During the adoption probation period, an adoption worker visits the child and parents to assess the child's adjustment in the home as well as the family's need for support. The adoption worker monitors the placement, offers support and guidance and will make referrals for appropriate services if necessary. Adoptive parents who make use of the knowledge and skills of the adoption worker to openly identify and address any areas of struggle, uncertainty or concerns are most likely to experience successful outcomes.

Finalizing the adoption
When the adoption probation has been successful and it is in the best interest of the child to remain with the adoptive family, then the adoption will be presented to the Family Court of Ontario for finalization. The Court will only finalize an adoption if it is satisfied that the adoption is in the child's best interests. Once an adoption order is made it is final and irrevocable

Post Adoption Support
From time to time, families may require the support of the agency well after the adoption has been finalized. Those families may call us for assistance.
For some families who experience financial hardship in providing fully for an adopted child, due to the special needs of their adopted child, a subsidy may be requested in order to secure stability for the child. Approval is based upon the needs of the child, and the family's ability to provide for the child financially. This subsidy is reviewed with the family on an annual basis.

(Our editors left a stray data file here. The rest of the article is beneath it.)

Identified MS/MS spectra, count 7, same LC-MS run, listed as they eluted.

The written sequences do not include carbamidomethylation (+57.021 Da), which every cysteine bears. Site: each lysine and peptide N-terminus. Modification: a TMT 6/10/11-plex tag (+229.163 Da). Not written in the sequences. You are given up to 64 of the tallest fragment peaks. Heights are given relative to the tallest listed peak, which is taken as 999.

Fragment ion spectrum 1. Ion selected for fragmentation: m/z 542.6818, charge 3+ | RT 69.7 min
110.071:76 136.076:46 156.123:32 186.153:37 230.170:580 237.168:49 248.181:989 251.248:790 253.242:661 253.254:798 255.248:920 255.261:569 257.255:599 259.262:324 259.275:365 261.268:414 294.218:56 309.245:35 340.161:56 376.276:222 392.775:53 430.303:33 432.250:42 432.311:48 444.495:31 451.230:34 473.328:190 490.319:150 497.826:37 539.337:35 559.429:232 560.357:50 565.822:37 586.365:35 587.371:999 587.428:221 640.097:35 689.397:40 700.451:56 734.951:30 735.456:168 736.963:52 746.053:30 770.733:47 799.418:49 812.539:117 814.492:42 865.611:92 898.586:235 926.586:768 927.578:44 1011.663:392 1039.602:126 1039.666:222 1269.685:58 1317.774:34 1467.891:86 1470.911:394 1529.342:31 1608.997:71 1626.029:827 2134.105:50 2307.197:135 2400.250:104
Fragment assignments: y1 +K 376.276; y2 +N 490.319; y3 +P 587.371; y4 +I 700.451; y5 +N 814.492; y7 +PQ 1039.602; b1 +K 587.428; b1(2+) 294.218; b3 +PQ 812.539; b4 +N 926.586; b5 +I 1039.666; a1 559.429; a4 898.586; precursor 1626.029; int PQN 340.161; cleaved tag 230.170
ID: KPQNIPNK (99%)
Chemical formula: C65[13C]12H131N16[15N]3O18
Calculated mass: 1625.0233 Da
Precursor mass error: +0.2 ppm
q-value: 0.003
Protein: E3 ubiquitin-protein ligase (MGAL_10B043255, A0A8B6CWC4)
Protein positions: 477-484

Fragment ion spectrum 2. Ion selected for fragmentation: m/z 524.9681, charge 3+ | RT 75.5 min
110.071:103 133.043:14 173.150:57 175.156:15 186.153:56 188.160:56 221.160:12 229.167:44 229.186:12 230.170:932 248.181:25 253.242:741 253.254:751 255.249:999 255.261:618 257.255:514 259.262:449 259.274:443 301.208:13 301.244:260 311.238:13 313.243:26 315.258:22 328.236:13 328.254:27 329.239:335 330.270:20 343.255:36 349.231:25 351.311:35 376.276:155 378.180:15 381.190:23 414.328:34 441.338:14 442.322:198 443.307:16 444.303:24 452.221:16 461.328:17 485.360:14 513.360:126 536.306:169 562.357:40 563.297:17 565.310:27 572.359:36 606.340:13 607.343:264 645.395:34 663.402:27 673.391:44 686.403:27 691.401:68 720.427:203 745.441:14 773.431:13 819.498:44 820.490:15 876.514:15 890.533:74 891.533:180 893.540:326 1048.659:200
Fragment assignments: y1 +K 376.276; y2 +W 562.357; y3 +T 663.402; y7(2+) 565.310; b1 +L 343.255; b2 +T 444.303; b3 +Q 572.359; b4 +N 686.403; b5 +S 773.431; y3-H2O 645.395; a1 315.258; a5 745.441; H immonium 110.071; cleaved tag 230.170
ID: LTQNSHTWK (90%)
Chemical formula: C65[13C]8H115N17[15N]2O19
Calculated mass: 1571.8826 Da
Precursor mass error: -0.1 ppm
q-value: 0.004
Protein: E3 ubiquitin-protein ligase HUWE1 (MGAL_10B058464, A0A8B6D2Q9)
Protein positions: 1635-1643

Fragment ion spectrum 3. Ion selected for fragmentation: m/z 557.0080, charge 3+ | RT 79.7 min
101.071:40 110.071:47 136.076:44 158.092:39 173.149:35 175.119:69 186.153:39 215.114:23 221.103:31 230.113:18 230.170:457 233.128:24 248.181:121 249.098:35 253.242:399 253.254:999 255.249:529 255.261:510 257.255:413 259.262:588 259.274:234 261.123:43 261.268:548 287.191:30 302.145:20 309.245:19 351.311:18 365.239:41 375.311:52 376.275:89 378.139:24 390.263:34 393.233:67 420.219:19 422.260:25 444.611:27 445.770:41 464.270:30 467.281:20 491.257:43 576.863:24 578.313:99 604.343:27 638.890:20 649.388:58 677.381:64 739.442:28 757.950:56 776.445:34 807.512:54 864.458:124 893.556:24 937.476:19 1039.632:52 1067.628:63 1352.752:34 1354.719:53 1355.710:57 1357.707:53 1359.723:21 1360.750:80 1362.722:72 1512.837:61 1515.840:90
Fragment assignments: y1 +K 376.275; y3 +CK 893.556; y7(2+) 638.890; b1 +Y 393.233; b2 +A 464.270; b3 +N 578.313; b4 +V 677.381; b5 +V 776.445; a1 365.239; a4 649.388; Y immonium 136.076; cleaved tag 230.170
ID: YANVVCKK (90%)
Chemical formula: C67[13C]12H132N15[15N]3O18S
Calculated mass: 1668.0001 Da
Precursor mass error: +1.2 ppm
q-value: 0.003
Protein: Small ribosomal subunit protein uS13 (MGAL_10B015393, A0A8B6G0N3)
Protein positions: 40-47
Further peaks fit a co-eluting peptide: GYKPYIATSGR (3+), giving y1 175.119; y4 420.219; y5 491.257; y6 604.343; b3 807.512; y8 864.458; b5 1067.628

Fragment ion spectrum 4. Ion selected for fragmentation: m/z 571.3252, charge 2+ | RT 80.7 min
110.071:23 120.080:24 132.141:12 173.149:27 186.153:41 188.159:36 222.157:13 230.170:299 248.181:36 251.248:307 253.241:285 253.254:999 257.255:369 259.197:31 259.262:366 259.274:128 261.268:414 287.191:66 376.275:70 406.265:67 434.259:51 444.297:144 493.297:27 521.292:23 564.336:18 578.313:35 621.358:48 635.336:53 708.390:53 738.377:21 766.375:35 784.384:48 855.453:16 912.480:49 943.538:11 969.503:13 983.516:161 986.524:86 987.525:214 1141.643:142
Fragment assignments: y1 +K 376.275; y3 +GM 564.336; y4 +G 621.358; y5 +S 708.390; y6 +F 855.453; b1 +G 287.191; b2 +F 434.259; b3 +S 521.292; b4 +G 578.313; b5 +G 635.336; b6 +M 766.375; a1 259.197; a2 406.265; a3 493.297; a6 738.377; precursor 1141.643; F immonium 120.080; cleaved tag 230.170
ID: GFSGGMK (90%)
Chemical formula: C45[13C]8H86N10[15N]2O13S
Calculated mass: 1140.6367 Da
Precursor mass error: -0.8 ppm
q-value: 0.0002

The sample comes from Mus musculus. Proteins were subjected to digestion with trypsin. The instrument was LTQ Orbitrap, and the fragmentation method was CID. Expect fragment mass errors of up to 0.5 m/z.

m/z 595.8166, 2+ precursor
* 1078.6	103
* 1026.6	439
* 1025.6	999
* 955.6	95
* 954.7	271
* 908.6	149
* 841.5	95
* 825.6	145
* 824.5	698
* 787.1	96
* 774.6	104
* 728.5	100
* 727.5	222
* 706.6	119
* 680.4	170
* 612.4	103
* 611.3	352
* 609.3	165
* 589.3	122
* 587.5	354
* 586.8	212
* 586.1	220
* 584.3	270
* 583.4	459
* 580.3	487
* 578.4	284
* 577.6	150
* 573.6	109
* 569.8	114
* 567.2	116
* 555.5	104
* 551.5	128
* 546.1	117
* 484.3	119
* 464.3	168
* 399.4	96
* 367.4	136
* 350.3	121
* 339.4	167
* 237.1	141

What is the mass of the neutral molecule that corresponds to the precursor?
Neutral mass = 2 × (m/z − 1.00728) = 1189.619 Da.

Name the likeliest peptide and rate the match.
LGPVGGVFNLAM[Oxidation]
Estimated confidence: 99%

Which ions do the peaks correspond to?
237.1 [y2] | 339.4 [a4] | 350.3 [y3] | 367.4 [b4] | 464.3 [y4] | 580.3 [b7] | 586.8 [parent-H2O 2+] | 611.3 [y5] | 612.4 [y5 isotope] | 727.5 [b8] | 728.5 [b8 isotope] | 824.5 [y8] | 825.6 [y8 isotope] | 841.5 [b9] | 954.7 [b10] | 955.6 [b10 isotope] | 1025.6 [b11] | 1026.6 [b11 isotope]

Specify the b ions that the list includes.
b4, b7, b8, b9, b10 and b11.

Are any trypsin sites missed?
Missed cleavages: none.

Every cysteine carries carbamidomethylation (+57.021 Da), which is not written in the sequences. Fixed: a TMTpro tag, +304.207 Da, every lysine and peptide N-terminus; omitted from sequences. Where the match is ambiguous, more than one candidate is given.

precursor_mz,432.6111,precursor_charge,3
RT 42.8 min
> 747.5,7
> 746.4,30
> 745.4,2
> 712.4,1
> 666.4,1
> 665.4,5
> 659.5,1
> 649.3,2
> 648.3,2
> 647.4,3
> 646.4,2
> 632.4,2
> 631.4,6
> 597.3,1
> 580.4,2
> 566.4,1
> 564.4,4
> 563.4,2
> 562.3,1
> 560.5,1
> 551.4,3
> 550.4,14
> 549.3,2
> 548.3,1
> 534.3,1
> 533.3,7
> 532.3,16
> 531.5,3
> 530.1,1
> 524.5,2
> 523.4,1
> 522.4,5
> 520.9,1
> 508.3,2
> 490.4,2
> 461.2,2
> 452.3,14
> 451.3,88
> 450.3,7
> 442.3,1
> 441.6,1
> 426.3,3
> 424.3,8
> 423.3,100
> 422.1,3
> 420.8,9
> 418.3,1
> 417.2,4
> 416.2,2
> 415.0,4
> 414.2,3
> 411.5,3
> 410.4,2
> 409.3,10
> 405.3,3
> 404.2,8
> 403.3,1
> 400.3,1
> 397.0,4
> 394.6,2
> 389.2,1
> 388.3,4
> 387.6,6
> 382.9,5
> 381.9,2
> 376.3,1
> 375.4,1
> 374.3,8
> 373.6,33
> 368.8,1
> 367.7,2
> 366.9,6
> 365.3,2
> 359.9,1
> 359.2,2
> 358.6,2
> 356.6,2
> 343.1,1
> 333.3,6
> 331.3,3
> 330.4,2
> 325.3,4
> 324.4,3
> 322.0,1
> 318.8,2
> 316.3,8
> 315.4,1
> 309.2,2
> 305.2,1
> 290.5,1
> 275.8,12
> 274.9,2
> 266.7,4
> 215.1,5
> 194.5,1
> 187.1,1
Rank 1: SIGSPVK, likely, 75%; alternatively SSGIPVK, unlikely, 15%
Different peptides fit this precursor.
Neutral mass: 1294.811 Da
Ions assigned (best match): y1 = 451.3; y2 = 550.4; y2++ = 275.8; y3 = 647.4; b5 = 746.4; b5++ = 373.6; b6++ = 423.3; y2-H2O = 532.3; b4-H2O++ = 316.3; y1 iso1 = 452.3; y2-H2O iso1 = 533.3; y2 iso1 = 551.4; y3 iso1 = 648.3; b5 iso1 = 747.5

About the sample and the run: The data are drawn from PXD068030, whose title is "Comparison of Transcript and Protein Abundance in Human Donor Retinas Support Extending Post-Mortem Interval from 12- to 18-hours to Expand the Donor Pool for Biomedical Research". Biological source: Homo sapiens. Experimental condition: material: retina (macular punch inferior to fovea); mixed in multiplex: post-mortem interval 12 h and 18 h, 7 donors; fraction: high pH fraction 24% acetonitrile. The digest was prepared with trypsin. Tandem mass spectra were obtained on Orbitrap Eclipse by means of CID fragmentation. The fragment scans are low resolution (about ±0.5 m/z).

Changes to adoption subsidy practice may occur following the adoption and adoptive families can enquire as to whether any changes apply to their eligibility.
For families where the support issues are not financial but knowing which services may be helpful, we may be able to provide information of community services appropriate to support the child and family's needs.

Adoption Disclosure:
Adoption Disclosure is a service that responds to the requests of information about finalized adoptions. The motivation in seeking adoption disclosure varies by the individual but often involves an adoptive adult being curious about their biological family back ground or a birth family member who may receive some comfort in knowing the child was placed on adoption, and initial information about the child's adjustment to their adoptive home. As the Society does not maintain ongoing contact, following finalization, most adoption records end on the date the adoption was finalized.

Persons eligible to apply for adoption disclosure information include adopted adults age 18 or older or a minor adopted person with written consent of an adoptive parent, the adoptive parent, adult descendents of deceased adopted parents, birth parents, adult birth siblings, adult siblings of birth parents, or former adoptive parents or their adult children, parents, and/or adult siblings where a person was adopted more than once. The Society is legally prohibited from providing identifying information, but identifying information can be pursued through the adoption disclosure portion of the ServiceOntario web site.